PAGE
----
So, set about making a list. Don't let yourself get caught up in a fussy system of notebooks or card files or anything else. Just grab the back of an envelope and make a list. What needs to be done in your house every day? What is necessary in a day to make life pleasant and peaceable? Take the daily list and order it. Think about meal times and put each task before or after a meal. Break it all down. Remember, engage your imagination. When should that toddler have his bath? Before breakfast or after dinner? What makes sense? How do all the pieces fit? Do you have quiet time in the morning before children awaken to wash the floor and let it dry or must that be done last thing in the evening? List every single task of the day and give it a place--not a time slot, necessarily, but a place within the rhythm of the normal activities of waking and sleeping, eating and leaving. The list needs to make sense within the context of your family. No one can make the list for you. This is intentional housekeeping. Think through each day, each task for yourself. Then commit it to paper. We are going to turn the thought into a routine so you won't have to think about it anew each time it must be done.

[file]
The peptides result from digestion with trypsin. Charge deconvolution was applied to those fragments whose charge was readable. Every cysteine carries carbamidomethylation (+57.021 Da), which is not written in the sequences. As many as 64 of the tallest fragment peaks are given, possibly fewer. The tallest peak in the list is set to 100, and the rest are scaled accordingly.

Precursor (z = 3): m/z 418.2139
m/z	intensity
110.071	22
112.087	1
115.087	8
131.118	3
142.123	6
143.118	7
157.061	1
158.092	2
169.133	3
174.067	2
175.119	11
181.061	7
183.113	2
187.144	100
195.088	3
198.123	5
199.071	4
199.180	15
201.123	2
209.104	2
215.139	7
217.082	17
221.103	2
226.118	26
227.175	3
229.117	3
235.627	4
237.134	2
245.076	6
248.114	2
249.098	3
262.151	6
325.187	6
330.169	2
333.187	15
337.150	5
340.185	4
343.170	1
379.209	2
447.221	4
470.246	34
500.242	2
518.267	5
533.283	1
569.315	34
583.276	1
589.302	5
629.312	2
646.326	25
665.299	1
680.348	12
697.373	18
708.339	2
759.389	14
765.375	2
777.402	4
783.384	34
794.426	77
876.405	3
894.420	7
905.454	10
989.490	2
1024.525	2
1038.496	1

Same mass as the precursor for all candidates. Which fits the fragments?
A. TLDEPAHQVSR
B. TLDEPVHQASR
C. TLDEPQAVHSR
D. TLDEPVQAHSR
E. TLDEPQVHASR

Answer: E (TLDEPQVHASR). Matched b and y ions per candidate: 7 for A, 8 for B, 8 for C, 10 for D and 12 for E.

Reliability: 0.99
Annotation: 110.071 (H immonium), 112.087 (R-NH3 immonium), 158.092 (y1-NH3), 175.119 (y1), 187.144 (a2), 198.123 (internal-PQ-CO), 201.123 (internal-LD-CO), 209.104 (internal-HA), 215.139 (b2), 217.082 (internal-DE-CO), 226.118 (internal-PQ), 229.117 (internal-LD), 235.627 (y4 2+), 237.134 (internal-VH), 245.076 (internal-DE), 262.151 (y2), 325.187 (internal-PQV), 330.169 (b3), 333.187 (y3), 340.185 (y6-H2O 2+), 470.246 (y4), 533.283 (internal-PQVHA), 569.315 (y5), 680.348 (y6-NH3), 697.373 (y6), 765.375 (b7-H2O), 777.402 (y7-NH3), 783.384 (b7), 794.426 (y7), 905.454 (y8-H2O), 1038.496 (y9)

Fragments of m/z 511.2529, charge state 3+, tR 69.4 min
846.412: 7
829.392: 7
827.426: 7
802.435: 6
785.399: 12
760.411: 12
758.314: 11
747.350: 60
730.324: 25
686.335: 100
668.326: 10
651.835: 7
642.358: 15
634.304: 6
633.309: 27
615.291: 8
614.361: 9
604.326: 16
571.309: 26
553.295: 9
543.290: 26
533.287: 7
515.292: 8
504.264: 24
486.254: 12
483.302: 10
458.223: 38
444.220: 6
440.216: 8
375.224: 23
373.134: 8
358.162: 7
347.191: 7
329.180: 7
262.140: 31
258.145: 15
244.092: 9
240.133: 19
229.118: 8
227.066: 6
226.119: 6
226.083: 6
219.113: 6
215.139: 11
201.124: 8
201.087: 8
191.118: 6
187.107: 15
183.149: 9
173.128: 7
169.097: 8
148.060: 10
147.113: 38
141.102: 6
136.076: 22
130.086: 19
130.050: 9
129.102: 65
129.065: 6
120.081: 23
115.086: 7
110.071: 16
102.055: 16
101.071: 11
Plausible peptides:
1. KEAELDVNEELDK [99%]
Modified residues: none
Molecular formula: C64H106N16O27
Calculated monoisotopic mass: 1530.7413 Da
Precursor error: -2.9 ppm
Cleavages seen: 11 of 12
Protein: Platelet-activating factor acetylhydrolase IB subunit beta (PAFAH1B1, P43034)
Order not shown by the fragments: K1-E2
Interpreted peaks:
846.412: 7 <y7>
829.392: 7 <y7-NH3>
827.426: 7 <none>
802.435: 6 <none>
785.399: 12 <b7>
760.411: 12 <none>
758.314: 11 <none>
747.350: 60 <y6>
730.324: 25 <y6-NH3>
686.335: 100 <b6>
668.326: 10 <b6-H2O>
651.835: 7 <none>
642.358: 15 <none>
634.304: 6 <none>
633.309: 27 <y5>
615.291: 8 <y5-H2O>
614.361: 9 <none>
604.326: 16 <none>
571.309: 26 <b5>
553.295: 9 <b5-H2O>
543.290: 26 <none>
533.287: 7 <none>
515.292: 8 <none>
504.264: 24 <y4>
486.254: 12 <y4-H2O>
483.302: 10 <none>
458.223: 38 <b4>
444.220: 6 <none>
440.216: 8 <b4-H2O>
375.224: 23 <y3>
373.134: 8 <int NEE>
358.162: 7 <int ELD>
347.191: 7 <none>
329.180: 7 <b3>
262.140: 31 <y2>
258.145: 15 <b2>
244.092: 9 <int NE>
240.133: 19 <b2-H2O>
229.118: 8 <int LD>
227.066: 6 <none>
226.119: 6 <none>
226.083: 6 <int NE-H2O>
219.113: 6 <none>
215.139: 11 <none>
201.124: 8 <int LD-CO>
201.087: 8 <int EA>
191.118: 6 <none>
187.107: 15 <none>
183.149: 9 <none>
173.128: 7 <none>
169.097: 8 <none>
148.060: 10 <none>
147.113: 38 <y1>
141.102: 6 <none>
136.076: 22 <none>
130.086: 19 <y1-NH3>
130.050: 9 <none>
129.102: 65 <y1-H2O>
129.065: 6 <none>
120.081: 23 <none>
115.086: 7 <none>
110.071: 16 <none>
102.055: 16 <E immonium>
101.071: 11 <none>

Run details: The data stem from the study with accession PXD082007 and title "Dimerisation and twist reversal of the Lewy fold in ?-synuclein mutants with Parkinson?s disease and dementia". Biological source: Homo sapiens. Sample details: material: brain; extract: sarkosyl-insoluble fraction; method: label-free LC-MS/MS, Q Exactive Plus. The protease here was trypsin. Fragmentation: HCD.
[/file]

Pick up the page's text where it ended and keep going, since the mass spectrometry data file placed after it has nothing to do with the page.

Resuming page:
Now it's time for a real piece of paper (actually, this is far simpler at the computer where you can cut and paste and move things around--just don't get distracted by fancy fonts and colors). Divide the paper in half lengthwise and transfer your daily list to the lefthand side of the paper. On the righthand side, make a list of tasks which need to be accomplished weekly. Note everything you can call to mind, from paying bills, to cleaning out the van, to dusting to grocery shopping. Think about your weekly schedule. Which days are you home all day? Which ones call you out into the world? Which days precede days with special needs? For instance, in order to pull off a full day of soccer and basketball, I need to take some time the day before to be certain uniforms are ready, I have a stash of provisions for little siblings, I know what will go in the crockpot before we leave in the morning. It's all intentional. Think it through. Write as you go. That righthand column will have seven days listed and then each days activities under the heading for that day.